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High-protein diets that cut back on fruits, vegetables and carbohydrates put you at risk for multiple diseases and won't help you lose weight, according to the American Heart Association (AHA).
A diet high in protein tends to be higher in animal fat, which can increase cholesterol levels and the risk for heart disease, diabetes, cancer and stroke over time, the AHA said in an advisory published in the October 9, 2001, issue of Circulation. Also, according to the report, improved lipids and blood-glucose levels are the result of weight loss, not of the change in dietary composition to high protein.
In addition, the lack of fruits and vegetables in one's diet can lead to deficiencies in vitamins, minerals, fiber, antioxidants and other nutrients that fight cancer and help maintain bone density, the report states.
"There's a lot of concern that people are hopping from one fad diet to another and aren't sticking to one long-term plan and getting the benefits of sustained weight reduction," Alice Lichtenstein, professor of nutrition at Tufts University in Boston and vice chairperson of the AHA's Nutrition Committee, told HealthScout.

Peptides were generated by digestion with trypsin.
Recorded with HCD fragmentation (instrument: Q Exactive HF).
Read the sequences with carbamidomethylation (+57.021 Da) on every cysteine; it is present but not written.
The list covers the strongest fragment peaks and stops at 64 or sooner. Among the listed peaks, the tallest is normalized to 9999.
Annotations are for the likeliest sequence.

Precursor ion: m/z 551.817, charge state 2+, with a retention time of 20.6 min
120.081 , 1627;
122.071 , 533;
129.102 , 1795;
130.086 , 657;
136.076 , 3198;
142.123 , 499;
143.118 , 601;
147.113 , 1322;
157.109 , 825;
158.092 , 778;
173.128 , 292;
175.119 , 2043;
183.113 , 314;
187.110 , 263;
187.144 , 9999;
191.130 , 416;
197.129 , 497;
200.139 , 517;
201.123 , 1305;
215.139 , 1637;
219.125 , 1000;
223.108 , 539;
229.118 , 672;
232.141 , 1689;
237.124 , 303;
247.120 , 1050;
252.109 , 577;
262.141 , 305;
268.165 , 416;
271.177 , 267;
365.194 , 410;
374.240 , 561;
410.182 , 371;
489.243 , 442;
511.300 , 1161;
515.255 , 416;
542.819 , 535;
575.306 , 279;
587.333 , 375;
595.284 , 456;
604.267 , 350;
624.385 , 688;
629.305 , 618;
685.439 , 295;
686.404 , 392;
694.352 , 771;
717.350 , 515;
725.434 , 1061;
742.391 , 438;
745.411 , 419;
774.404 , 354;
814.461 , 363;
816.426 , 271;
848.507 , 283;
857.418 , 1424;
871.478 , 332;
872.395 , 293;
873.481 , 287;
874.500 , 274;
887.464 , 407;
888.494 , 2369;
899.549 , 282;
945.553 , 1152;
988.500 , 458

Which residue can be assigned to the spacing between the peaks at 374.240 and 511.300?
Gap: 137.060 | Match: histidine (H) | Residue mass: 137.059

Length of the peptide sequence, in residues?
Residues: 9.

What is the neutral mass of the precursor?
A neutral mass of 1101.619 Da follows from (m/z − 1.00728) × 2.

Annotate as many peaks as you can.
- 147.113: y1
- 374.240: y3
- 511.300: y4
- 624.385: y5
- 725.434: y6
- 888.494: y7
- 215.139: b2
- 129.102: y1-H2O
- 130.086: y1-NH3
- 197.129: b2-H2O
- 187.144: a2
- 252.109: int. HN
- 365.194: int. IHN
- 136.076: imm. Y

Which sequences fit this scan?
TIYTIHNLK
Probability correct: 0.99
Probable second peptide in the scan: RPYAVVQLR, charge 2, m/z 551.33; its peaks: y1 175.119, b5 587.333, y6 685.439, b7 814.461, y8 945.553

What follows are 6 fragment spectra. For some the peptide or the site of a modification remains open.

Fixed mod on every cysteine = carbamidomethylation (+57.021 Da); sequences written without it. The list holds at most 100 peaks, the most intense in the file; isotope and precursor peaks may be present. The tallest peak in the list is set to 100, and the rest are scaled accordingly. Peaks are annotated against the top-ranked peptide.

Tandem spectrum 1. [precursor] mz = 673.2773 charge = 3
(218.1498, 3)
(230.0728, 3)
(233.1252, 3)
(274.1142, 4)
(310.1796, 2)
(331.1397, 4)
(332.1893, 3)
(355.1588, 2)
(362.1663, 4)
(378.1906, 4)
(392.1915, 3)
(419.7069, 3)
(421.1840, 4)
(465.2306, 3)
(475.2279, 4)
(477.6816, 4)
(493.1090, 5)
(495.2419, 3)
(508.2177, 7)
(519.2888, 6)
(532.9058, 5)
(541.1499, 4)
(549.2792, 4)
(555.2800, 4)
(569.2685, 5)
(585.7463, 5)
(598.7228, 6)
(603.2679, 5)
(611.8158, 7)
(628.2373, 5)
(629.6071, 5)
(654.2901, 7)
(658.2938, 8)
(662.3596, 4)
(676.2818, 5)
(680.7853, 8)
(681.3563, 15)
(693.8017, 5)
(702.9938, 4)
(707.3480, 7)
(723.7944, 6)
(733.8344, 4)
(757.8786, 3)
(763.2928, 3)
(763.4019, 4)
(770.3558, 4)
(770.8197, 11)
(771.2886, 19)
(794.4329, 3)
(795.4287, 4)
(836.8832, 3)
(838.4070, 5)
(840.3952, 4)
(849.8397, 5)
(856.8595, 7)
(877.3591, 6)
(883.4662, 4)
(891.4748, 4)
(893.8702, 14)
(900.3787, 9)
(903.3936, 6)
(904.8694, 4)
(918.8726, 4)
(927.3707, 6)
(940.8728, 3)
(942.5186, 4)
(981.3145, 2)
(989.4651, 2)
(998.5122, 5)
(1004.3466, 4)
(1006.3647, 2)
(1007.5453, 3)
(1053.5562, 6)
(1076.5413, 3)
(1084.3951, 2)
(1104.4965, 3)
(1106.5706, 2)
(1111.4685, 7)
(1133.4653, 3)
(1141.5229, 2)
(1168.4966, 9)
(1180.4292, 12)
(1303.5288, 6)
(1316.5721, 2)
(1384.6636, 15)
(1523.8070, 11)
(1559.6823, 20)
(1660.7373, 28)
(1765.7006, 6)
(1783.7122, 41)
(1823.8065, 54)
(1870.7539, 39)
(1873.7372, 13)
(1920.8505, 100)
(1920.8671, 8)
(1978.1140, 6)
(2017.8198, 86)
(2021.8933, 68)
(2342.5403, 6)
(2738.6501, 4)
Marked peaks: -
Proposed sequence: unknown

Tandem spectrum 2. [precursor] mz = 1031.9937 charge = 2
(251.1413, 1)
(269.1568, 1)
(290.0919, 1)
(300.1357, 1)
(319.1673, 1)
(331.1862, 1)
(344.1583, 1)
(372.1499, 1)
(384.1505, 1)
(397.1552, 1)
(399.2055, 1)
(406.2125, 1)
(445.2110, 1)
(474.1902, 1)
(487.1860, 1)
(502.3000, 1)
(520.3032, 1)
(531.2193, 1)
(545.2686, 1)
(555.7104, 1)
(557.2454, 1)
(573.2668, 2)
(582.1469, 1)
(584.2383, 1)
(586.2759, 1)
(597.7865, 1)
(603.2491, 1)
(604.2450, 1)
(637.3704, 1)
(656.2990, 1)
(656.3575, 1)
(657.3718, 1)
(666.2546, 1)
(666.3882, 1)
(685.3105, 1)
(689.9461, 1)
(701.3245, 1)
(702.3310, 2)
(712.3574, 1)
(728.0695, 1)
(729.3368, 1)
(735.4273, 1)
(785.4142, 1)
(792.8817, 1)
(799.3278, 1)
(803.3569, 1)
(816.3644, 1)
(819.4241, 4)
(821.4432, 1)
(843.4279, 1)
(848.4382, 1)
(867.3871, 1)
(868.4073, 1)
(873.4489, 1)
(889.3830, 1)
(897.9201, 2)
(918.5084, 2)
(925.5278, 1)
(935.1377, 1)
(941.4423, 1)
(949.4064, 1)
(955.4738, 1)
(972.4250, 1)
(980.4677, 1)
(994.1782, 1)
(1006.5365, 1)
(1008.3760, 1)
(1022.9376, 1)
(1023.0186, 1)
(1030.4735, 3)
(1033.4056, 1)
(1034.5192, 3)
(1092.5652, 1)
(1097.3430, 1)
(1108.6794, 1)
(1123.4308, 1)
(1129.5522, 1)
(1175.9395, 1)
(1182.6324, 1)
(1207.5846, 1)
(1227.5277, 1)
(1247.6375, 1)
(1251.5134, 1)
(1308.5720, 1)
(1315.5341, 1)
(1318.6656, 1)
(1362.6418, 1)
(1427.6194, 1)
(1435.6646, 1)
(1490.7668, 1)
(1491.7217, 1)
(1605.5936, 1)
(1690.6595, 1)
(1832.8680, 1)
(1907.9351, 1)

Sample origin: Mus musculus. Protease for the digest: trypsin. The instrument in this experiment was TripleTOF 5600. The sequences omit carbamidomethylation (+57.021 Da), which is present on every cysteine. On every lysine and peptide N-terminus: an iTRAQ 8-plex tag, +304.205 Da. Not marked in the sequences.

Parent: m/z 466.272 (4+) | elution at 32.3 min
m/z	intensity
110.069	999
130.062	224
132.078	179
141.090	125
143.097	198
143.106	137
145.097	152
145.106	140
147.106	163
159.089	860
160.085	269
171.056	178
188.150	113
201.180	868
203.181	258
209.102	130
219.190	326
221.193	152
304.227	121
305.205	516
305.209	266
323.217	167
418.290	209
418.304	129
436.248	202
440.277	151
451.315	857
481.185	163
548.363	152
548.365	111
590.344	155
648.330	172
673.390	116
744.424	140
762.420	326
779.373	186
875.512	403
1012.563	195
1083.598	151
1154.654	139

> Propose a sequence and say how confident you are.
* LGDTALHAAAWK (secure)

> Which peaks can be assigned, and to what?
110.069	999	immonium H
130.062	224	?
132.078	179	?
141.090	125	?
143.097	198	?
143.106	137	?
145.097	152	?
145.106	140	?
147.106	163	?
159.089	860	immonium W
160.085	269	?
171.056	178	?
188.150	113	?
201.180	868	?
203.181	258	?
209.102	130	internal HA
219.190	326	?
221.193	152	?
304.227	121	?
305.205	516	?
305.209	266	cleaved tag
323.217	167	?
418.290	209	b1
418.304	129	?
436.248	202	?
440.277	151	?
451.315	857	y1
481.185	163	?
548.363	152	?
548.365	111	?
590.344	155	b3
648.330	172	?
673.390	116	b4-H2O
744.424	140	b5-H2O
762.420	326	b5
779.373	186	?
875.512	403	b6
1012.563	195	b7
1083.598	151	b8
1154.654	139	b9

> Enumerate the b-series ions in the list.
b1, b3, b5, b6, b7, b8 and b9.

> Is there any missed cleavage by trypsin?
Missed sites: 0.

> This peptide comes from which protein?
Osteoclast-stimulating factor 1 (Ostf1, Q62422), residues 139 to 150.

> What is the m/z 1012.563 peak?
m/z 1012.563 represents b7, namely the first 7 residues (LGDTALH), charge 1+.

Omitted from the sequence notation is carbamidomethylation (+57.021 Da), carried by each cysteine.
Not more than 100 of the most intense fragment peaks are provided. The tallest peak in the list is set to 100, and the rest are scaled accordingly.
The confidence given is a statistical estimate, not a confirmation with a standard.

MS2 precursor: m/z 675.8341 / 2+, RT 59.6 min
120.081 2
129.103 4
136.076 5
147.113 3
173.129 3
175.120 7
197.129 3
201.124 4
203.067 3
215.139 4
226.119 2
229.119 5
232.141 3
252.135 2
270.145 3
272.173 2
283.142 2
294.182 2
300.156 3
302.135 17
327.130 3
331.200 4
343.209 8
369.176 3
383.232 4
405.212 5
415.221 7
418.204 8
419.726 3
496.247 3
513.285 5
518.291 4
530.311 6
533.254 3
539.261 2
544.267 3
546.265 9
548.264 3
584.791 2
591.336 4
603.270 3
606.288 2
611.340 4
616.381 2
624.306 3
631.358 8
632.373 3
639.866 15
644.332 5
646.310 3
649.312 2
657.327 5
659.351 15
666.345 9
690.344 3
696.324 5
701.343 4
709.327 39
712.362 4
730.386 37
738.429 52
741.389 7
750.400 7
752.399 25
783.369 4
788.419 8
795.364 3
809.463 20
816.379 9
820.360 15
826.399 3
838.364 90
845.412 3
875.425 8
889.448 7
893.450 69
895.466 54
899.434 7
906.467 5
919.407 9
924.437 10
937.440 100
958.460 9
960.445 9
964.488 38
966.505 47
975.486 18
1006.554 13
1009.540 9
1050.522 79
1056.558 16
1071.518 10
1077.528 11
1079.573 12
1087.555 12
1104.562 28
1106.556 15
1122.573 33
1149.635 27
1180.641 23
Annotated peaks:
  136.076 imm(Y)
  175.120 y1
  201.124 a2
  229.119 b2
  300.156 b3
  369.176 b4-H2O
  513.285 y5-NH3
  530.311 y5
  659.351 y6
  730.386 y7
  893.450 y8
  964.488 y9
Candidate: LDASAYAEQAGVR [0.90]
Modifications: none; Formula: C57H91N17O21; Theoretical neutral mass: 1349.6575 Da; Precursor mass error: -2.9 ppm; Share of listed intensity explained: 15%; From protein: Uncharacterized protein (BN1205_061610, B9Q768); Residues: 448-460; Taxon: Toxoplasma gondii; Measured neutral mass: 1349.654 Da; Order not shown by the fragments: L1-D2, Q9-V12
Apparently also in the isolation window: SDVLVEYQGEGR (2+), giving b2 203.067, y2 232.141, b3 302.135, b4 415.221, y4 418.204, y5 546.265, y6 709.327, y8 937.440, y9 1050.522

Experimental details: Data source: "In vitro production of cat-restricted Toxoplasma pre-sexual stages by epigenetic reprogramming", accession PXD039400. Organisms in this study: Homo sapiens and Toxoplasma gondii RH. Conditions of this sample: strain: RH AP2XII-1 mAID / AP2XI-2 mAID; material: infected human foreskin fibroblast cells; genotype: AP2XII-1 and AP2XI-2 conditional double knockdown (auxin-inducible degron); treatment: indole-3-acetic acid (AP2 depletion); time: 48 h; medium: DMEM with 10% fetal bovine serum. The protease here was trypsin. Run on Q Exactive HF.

Specifically, Dr. Lichtenstein criticizes the Atkins, Zone, Protein Power, Sugar Busters and Stillman diets. According to the U.S. Department of Agriculture, a maximum of 30 percent of daily calorie intake should come from fat. The AHA advisory says that the Protein Power diet gets 54 percent of daily calories from fat; the Atkins diet gets 53 percent of its calories from fat; the Stillman diet, 33 percent; the Zone, 30 percent; and Sugar Busters, 21 percent.
Dr. Lichtenstein says the AHA committee did not find a lot of evidence that these diets promoted weight loss. Most of the initial drop in weight was a result of water loss from reducing carbohydrate intake, she explains. "In general, quick weight-loss diets don't work for most people," she maintains.
She recommends following a diet high in fruit, vegetables and whole grains, with low-fat dairy, meats and fish. "And [you should] maintain exercise so that the two efforts—diet and exercise—balance food consumption with energy expenditure," she adds.
1 comment - Jan 1, 2002
Diabetes Health is the essential resource for people living with diabetes- both newly diagnosed and experienced as well as the professionals who care for them. We provide balanced expert news and information on living healthfully with diabetes. Each issue includes cutting-edge editorial coverage of new products, research, treatment options, and meaningful lifestyle issues.